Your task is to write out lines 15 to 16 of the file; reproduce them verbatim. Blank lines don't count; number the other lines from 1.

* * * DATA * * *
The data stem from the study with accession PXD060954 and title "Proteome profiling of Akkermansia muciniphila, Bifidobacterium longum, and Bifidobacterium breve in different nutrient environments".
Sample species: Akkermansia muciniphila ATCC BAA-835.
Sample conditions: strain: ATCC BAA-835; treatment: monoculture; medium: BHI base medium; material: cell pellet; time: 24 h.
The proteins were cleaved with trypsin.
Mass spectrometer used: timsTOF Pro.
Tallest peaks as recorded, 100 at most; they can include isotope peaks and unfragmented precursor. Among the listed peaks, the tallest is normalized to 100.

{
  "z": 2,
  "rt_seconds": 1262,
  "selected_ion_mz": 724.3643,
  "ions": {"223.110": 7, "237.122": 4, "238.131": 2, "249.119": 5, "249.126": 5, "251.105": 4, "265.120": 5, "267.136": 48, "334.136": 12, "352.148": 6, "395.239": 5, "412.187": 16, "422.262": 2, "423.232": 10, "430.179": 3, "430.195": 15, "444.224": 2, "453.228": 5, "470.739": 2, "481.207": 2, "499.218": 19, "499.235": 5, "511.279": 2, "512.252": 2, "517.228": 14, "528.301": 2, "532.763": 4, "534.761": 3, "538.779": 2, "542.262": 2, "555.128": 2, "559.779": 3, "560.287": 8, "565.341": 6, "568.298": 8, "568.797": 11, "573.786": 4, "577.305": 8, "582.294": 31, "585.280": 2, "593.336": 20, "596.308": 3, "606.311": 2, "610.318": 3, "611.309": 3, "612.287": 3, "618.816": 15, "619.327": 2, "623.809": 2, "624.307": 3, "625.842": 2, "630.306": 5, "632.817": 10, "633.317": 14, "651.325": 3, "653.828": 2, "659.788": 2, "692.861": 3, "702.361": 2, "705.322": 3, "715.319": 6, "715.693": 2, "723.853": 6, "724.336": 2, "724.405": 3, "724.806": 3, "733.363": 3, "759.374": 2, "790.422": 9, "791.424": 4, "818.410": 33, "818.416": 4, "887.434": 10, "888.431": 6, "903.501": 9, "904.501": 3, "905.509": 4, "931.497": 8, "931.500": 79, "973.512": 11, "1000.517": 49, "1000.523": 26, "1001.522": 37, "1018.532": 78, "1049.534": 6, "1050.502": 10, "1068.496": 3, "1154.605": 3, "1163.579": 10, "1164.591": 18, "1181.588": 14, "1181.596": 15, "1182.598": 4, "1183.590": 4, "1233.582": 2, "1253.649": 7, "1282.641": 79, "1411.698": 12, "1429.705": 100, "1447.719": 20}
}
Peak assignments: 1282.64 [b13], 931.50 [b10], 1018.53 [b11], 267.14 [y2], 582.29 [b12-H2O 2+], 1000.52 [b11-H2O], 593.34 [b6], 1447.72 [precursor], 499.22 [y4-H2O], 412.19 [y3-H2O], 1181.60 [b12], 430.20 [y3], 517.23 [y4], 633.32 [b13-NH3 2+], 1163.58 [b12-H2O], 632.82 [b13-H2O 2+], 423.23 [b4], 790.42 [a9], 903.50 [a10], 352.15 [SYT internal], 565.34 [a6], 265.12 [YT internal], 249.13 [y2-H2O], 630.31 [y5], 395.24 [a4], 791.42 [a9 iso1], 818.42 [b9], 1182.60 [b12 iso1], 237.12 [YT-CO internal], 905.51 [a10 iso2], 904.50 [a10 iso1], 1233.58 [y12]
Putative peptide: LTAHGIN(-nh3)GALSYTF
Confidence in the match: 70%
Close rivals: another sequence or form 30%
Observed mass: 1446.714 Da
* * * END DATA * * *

Confidence in the match: 70%
Close rivals: another sequence or form 30%